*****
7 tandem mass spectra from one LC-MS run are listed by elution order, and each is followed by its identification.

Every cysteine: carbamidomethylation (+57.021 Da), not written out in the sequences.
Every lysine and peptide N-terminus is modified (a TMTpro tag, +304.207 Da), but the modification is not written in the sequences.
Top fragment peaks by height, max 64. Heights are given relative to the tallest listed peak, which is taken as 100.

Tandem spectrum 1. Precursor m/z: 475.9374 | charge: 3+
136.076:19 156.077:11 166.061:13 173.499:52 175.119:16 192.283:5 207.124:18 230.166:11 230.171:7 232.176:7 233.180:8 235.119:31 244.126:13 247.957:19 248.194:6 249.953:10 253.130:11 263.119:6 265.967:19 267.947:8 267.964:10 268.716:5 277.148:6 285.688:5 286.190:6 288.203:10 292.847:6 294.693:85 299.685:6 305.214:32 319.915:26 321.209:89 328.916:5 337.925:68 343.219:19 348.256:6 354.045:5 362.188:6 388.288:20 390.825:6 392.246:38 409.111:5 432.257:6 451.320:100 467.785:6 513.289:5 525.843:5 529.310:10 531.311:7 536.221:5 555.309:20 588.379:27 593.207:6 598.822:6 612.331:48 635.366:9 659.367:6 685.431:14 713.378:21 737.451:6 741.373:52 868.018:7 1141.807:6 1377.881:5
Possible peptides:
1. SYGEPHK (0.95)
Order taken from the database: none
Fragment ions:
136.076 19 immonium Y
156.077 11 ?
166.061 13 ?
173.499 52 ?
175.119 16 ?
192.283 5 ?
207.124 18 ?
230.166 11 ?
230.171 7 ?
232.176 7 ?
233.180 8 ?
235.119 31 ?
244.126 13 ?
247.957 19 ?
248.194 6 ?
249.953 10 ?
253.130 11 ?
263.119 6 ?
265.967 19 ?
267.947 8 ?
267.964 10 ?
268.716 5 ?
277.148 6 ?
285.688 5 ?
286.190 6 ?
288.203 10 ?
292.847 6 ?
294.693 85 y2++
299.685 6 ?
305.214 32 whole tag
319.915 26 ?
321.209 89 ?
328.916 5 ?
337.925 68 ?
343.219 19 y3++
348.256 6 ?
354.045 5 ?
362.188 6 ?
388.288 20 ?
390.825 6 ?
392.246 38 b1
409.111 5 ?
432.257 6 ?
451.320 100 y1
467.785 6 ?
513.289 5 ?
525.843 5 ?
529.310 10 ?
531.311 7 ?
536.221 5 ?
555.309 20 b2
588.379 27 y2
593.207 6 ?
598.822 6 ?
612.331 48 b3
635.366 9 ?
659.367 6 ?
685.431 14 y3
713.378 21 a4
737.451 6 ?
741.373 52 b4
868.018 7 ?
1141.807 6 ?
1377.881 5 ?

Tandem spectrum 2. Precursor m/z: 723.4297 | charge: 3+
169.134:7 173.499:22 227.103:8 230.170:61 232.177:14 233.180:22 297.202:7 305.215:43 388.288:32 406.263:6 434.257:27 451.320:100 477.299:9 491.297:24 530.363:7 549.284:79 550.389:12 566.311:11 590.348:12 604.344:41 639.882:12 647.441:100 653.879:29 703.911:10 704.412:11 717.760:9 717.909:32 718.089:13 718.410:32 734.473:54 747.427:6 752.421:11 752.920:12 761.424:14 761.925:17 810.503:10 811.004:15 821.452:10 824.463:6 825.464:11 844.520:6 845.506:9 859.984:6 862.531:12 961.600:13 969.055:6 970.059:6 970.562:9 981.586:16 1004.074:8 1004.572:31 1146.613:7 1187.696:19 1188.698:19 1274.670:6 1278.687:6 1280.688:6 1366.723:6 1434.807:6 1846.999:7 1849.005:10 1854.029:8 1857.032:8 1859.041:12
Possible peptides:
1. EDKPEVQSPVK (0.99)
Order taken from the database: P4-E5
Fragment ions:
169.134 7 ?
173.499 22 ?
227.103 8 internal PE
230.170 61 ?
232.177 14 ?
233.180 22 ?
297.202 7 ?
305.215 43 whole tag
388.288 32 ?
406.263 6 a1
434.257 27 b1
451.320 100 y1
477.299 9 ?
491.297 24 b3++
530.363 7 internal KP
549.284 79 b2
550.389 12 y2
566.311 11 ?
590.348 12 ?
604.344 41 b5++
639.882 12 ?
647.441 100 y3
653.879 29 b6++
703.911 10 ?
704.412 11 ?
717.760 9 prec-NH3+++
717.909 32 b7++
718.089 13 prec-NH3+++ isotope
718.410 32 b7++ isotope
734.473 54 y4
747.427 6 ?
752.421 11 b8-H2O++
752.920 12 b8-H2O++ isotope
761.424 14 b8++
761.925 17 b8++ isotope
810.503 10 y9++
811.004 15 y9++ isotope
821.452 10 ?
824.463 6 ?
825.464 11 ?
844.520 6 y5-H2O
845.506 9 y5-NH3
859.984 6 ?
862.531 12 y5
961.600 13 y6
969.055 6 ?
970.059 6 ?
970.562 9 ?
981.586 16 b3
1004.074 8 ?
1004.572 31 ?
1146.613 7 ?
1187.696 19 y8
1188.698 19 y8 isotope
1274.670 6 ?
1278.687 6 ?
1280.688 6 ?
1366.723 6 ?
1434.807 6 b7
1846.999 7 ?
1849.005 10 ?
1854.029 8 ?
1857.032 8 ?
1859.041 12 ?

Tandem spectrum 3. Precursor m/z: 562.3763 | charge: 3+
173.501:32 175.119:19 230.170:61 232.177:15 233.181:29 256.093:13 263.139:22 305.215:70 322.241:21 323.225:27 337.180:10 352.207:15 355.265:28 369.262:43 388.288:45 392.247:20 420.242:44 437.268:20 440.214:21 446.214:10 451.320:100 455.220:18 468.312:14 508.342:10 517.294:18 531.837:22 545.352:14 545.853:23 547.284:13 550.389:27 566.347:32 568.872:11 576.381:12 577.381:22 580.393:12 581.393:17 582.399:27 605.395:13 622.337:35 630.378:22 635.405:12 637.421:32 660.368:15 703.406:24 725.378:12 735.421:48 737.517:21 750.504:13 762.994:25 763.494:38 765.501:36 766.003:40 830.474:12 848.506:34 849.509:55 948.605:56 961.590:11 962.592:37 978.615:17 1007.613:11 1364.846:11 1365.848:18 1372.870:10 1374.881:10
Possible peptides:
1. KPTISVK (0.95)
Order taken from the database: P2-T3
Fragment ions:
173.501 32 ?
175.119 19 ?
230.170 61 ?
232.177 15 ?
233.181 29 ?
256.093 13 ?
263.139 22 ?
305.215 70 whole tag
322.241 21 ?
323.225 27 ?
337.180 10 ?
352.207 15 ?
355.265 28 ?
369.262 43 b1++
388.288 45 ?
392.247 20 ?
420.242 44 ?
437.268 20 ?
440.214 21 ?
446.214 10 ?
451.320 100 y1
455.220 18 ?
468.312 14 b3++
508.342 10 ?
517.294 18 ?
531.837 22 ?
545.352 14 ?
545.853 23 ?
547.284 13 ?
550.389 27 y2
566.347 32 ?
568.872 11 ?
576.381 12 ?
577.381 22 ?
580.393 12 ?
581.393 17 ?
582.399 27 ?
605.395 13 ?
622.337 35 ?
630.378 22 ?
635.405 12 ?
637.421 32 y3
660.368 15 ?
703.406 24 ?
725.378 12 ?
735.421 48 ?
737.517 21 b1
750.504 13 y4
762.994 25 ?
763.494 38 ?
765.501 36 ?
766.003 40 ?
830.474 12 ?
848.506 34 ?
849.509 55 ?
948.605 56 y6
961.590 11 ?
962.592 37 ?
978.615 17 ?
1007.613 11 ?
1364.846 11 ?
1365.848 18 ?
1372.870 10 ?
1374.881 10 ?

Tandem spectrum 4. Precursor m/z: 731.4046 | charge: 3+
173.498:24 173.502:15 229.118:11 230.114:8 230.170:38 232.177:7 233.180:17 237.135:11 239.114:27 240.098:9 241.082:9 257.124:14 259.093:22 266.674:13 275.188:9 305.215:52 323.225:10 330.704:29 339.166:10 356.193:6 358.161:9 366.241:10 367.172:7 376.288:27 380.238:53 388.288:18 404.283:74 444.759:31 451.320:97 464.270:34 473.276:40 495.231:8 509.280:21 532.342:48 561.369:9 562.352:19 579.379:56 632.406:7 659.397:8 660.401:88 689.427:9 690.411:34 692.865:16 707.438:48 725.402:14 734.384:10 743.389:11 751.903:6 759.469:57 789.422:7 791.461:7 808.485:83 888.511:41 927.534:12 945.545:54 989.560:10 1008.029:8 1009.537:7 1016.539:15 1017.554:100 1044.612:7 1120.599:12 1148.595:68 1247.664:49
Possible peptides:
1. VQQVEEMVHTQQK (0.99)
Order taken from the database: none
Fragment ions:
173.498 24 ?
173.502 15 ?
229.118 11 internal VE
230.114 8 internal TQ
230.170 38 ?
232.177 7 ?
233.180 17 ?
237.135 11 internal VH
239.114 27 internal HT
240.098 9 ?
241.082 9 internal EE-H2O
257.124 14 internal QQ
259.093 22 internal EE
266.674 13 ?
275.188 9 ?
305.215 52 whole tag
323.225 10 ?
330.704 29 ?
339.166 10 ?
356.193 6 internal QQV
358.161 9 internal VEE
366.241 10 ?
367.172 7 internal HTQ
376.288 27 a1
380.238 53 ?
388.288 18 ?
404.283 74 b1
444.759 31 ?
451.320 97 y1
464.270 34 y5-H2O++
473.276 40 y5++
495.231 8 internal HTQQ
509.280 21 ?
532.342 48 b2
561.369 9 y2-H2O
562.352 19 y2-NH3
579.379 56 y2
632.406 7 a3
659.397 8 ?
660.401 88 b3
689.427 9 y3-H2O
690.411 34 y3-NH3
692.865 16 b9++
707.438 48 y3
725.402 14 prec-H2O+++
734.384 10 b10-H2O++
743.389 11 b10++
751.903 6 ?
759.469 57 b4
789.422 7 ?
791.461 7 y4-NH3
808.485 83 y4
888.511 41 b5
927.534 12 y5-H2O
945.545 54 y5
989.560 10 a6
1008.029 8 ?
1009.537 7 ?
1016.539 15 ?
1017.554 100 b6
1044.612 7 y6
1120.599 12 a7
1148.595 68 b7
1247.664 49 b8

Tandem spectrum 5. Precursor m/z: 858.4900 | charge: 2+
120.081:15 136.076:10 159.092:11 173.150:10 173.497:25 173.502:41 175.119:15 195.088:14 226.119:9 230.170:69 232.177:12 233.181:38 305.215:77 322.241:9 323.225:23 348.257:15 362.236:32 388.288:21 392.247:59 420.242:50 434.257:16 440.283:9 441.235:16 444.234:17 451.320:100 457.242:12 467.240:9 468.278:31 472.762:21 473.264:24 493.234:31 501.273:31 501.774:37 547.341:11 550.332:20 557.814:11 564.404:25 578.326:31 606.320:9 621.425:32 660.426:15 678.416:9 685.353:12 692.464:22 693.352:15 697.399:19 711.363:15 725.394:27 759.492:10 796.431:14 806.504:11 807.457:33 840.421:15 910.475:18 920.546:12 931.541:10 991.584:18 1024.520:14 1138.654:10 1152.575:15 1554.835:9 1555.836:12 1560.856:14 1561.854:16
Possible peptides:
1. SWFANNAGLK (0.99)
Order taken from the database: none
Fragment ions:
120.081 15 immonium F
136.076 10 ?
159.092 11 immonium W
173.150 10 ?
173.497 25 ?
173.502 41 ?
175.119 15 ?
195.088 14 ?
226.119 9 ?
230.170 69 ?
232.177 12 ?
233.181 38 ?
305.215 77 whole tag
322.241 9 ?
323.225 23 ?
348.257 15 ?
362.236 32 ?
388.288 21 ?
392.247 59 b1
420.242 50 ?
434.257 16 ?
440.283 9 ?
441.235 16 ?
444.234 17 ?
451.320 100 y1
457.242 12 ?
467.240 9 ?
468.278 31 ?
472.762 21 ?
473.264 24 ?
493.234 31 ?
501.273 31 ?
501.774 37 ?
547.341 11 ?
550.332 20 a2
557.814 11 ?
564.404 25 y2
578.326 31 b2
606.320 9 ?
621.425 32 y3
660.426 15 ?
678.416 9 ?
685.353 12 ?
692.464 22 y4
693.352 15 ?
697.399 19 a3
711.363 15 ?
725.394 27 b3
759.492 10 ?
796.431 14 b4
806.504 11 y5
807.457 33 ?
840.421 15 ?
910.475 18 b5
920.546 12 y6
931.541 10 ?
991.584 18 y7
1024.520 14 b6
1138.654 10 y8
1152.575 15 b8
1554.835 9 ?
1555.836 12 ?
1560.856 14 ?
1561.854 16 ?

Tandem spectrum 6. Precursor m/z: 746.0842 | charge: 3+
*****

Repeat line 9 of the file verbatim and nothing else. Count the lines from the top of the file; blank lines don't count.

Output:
Order taken from the database: none